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Shape and direction in Tom Henderson Smith’s work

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An aspect of painting and drawing that Tom wished to write about was the whole business of shape and direction in both picture formats and forms within compositions. This was something he was very aware of in his own work and suspected it was important to a great many artists.

For example Tom found that, for him, the shapes of picture formats influenced the way he read them.

A vertical rectangle mazey_day-small.jpg hints at reading down or up the picture which can enhance the feeling of the energy of shapes grouped within it.

Likewise a markedly horizontal format  mackeral_sky-small.jpg seems to invite reading across the picture as in a panorama, so much so that with very long pieces Tom often broke such surfaces down into square sections partly to slow up the eye, partly to simplify shapes and allow for variations on a theme from one square to the next.

Then there’s the square format itself. To Tom equal height and width implied something very resolved and settled, a quality he sometimes used

to suggest contained stresses  small_down_wind.jpgand sometimes to underline a feeling of balance  floating_harbour-small.jpg already inherent in the shapes within the picture.

An interesting variation occurs when a square is tilted onto one of its corners.

Now its sides all become 45 degree angles often suggesting heightened tension and giving impact to the forms contained by them, either highlighting their stresses  lafrowda_04.jpg or livening up more low key elements such as seascape shapes around a horizon line  image2.jpg.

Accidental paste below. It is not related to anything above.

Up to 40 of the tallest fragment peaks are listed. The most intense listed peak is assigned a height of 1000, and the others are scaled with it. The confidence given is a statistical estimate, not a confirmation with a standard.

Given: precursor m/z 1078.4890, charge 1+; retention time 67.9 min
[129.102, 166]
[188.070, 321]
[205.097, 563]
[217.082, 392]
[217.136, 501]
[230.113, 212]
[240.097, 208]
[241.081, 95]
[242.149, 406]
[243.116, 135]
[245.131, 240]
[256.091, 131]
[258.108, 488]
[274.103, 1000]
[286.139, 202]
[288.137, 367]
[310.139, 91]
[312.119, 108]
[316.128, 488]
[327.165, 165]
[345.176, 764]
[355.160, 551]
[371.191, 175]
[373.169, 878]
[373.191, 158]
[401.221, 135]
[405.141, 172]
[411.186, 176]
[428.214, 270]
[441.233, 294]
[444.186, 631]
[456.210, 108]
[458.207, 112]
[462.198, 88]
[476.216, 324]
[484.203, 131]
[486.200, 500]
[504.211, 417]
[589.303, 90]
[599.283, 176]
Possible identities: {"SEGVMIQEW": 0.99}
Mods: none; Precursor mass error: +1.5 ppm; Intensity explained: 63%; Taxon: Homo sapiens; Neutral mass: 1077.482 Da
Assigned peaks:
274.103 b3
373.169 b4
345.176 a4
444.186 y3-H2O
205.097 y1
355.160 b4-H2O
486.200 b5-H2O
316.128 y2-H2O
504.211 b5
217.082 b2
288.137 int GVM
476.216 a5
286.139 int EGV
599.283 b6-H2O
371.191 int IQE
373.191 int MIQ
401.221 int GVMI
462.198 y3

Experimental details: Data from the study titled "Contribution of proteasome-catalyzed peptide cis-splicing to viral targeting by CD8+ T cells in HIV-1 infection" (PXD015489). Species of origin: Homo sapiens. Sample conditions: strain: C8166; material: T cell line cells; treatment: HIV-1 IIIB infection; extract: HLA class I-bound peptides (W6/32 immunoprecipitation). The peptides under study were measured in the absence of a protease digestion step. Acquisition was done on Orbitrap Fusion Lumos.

Such up-ended square compositions make a strong visual statement on any wall due to their marked diagonals whilst these diagonal sides also make them look very much at home hanging on a staircase.

Within any picture format the way that forms pick up on an implied geometry of proportion small_sea_salt_sail.jpg is also something that fascinated Tom and that he often used.

Another quality he liked to use is what he thought of as the dovetailing image3.jpg of shapes with other shapes.

To Tom all such phenomena create visual rhythms which complement the colours and tones he is using and together with them could give him a sense of the piece having a life of its own, re-presenting something he had seen in a way that might refer to a specific place or time but aiming at a celebration of it rather than a slavish imitation.